What Is Complex Post-Traumatic Stress Disorder?
Post-traumatic stress disorder (PTSD) is an anxiety disorder that can occur secondary to a stressful or traumatic event.
The most common events include a vehicle accident or natural disasters.
However, in recent years, a closely related condition called complex post-traumatic stress disorder is emerging as a new anxiety disorder. It is now widely recognized and diagnosed by doctors worldwide.
This disorder is called “complex,” because it involves repeated trauma over months or years, compared to a single traumatic event that causes simple PTSD.
What Are The Symptoms?
Along with typical PTSD symptoms, people suffering from CPTSD usually have additional symptoms that are specific to CPTSD.
One should keep in mind that the signs and symptoms of both PTSD and CPTSD can vary from person to person.
The signs and symptoms of CPTSD include;
Changes In Consciousness
This symptom is also called “dissociation”.
It involves feeling detached from your body or emotions and forgetting the traumatic event.
Lack Of Emotional Regulation
A CPTSD patient finds it very difficult to control his/her emotions.
He or she may have ongoing sadness or explosive anger.
Difficulty With Relationships
A patient may have a feeling of not knowing his people and how to interact with them.
He may also finds himself avoiding his close relationships with other people out of mistrust.
Alternatively, some patients might seek relationships with strangers or those who tend to harm them.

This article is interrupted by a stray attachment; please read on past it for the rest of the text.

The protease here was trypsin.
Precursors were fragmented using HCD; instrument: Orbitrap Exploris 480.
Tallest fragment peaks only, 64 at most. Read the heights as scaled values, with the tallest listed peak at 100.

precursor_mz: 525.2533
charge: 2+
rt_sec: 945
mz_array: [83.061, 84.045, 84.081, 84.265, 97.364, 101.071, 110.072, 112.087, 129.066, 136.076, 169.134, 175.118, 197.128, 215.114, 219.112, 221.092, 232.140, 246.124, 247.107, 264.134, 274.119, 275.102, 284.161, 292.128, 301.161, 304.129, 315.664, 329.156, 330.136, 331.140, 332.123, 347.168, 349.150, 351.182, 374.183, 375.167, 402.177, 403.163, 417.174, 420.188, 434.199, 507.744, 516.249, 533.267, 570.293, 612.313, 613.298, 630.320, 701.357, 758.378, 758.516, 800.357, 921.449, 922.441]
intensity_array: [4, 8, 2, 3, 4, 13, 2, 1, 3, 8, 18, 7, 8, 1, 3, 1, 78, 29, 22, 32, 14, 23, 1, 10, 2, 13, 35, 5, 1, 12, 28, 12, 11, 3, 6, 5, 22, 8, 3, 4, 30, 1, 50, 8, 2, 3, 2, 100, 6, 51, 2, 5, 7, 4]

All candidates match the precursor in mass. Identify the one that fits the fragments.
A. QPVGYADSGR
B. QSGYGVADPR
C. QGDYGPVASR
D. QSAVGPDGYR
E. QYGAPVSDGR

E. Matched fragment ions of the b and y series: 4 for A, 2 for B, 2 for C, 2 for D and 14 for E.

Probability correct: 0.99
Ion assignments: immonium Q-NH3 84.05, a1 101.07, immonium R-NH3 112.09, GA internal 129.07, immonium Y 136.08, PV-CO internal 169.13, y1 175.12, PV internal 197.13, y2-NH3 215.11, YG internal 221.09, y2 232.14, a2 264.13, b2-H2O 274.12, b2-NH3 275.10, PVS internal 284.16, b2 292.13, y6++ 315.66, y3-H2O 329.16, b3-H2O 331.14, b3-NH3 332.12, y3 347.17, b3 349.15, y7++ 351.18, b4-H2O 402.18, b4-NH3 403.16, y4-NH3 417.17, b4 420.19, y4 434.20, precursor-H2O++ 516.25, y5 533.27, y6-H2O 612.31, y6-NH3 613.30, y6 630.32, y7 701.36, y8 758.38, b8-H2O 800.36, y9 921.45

A strong negative self-perception surrounds a patient.
He may feel guilt and shame and consider himself completely different from other people.
Loss Of Systems Of Meanings
It simply refers to one’s beliefs about the world or religion.
A CPSTD patient may lose his faith in strong beliefs related to his religion.
He may also develop a strong sense of hopelessness regarding his surroundings and world.
What Causes Complex Post-Traumatic Stress Disorder?
There is still a lot of research work going on to figure out exactly how CPTSD develops.
However, several studies suggest that any kind of long-term trauma, over several months or years, can lead to CPTSD.
This repeated trauma could be physical, mental or emotional. Examples include;
- Ongoing physical, emotional, or sexual abuse by a friend or relative.
- Constant abusing behavior by a protector or caregiver.
- Ongoing childhood neglect
- Being a prisoner of war
- Homeless people and long-term drug abusers
How Complex Post-Traumatic Stress Disorder Is Treated?
CPSTD in advanced stages is difficult to manage.
However, there are several medical as well as psychological treatment options that can manage the symptoms and help patient led a healthy life.
CBT or cognitive behavioral therapy is by far the most effective treatment option for CPSTD patients.
It involves talking therapy with a psychiatrist either alone or in a group.
CBT helps a patient identifies his negative thought pattern and behavior and provides him tools to overcome them.
Psychotherapists may also offer dialectical behavioral therapy to some patients.
It is a type of CBT that helps them bear the stress, better respond to it and build stronger relationships with others.
Antidepressants tend to work best for most CPTSD patients.
Most doctors also prescribe a combination of antidepressants, EMDR (Eye movement desensitization and reprocessing) or CBT to improve results.
Antidepressant medications commonly used include;
- Fluoxetine (Prozac)
- Sertraline (Zoloft)
- Paroxetine (Paxil)
While some patients may need these medications for long-term, others may taper them off meanwhile learning new coping strategies.